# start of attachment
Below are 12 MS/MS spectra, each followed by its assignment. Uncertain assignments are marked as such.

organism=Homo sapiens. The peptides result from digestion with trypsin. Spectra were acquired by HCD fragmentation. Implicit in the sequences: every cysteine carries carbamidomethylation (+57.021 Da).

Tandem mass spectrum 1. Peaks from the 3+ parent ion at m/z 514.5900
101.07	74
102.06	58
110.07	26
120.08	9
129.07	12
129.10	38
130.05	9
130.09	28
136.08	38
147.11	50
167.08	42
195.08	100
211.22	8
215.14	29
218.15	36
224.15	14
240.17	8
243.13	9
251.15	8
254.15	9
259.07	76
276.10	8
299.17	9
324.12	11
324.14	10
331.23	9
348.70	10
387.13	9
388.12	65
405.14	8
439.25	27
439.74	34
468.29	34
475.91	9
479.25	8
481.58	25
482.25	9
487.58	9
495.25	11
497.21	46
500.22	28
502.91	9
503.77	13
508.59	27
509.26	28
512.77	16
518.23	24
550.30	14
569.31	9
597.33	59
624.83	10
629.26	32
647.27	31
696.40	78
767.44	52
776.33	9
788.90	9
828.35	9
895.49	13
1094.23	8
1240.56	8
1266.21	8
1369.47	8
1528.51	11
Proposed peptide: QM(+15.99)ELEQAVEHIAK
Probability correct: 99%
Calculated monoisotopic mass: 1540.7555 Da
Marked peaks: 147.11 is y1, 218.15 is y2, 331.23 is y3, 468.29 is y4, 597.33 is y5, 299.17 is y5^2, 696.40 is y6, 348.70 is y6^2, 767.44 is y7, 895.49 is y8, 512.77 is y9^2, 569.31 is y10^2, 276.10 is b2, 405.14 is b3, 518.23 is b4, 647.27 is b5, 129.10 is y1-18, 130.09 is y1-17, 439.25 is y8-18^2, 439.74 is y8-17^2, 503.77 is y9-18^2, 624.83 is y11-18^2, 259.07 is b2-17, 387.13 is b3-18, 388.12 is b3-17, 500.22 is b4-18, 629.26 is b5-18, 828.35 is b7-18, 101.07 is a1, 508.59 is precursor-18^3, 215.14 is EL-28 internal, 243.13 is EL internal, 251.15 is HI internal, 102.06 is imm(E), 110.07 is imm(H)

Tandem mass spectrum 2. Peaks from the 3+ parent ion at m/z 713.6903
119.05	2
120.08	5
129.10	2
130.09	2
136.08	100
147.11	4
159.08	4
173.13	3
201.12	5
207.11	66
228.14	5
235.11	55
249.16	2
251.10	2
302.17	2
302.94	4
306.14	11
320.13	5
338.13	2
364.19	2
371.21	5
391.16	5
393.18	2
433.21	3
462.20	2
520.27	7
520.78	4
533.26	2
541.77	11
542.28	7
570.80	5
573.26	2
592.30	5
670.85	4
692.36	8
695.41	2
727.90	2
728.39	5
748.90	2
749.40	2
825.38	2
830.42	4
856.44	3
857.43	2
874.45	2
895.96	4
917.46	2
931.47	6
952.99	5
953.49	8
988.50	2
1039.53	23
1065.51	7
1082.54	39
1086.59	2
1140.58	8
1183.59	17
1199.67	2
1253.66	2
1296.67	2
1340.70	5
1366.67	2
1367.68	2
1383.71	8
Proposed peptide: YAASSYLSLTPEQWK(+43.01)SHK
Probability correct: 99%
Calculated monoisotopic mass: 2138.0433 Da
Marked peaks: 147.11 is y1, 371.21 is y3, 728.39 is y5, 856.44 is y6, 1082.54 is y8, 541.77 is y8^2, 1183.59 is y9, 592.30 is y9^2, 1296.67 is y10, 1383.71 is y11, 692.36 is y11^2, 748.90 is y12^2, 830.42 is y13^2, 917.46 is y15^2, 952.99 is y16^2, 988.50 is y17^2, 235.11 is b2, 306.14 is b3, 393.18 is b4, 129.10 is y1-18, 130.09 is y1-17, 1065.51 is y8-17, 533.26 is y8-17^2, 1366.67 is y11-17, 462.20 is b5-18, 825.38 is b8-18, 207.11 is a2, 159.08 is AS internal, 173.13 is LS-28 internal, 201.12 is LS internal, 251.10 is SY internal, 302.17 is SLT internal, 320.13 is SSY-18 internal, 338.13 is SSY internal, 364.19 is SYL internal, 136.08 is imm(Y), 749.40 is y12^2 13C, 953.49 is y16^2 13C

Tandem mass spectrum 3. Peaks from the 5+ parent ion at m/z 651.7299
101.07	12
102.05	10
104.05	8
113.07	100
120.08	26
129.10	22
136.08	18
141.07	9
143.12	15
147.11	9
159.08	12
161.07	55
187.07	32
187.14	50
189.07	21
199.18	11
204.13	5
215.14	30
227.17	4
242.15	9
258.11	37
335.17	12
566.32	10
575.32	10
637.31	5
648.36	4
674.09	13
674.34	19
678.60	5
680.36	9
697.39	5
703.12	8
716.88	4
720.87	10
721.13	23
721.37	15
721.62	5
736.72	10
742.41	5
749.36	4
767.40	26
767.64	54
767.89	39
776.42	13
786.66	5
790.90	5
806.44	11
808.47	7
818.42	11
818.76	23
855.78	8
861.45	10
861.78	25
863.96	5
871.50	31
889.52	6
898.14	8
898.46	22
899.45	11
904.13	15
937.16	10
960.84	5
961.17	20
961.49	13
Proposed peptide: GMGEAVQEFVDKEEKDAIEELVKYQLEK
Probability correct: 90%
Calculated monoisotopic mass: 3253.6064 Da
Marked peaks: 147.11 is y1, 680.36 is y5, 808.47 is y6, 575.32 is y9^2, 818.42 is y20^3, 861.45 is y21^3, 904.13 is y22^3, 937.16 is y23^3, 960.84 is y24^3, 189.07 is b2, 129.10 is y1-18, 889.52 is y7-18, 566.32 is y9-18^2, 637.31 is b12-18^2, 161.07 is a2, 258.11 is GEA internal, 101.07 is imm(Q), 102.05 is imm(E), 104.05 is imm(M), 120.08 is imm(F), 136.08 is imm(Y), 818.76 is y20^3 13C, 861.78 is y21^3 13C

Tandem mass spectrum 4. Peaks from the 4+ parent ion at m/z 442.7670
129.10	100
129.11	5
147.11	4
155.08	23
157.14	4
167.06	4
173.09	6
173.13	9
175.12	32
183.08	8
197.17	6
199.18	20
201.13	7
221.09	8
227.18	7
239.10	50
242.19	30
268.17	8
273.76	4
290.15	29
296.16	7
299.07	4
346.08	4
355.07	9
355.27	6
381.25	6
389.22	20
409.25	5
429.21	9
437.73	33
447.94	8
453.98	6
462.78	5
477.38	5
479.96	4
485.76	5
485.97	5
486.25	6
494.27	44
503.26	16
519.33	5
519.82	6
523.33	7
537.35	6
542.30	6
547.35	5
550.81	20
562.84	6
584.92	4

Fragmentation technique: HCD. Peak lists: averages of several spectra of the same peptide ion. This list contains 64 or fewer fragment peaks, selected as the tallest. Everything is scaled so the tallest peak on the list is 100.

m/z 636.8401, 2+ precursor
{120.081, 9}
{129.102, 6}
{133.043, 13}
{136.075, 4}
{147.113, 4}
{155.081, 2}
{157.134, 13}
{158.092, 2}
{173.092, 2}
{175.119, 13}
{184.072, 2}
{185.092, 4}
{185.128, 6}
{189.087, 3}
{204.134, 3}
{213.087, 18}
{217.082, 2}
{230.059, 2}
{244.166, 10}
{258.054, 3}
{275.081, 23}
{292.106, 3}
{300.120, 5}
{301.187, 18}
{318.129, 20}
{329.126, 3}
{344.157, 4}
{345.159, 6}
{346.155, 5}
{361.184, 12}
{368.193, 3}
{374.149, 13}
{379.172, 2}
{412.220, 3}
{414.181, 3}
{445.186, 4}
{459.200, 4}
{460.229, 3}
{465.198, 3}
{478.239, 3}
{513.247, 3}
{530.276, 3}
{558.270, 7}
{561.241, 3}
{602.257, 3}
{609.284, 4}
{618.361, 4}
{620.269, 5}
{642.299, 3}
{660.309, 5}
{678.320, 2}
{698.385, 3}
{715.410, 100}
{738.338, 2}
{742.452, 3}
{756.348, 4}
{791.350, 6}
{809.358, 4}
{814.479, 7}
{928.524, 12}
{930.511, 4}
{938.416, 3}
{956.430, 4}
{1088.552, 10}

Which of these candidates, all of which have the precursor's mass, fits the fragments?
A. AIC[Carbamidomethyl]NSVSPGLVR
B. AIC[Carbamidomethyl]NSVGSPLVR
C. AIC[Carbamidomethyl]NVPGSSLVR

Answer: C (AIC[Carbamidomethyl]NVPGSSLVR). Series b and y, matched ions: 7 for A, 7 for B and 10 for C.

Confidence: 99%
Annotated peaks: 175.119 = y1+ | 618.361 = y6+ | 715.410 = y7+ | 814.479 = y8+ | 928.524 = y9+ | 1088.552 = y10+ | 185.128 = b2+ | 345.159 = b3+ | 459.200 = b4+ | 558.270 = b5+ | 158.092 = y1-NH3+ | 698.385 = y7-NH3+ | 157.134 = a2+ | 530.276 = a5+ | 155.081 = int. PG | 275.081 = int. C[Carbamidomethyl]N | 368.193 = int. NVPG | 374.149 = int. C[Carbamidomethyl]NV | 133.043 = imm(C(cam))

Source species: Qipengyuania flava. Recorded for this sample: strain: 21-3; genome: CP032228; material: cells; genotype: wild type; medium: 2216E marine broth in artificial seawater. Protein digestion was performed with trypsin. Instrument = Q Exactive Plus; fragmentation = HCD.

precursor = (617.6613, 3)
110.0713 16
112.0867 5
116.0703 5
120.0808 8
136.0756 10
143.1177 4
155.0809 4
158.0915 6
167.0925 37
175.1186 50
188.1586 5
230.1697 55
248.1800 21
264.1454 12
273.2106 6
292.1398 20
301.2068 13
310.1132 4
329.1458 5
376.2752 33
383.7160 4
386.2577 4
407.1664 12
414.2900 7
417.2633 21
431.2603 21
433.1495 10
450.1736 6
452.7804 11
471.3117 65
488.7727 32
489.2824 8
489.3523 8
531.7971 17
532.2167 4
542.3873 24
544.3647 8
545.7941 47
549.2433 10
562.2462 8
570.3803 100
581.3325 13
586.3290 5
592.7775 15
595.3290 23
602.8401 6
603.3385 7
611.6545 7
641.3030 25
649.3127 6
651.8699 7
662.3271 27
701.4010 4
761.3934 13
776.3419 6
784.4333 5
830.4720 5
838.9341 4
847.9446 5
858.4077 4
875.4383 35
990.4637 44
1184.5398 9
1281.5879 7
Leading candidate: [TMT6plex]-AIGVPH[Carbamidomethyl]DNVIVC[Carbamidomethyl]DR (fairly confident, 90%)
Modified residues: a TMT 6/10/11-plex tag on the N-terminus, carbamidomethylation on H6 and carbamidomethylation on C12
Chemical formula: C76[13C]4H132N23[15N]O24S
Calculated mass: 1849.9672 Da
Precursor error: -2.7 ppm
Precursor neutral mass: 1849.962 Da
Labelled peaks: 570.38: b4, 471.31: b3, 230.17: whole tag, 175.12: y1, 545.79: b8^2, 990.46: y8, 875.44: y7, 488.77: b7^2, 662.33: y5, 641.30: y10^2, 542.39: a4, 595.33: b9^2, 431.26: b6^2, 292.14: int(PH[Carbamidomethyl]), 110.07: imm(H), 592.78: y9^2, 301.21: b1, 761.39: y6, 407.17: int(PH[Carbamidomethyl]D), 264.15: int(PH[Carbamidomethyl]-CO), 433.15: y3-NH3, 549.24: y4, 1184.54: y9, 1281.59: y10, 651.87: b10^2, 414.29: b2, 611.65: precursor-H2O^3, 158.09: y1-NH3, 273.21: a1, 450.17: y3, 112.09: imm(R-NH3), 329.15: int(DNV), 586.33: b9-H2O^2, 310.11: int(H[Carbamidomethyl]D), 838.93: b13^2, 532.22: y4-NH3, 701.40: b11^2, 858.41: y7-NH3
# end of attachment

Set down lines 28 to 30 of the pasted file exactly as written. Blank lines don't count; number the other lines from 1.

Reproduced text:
324.14	10
331.23	9
348.70	10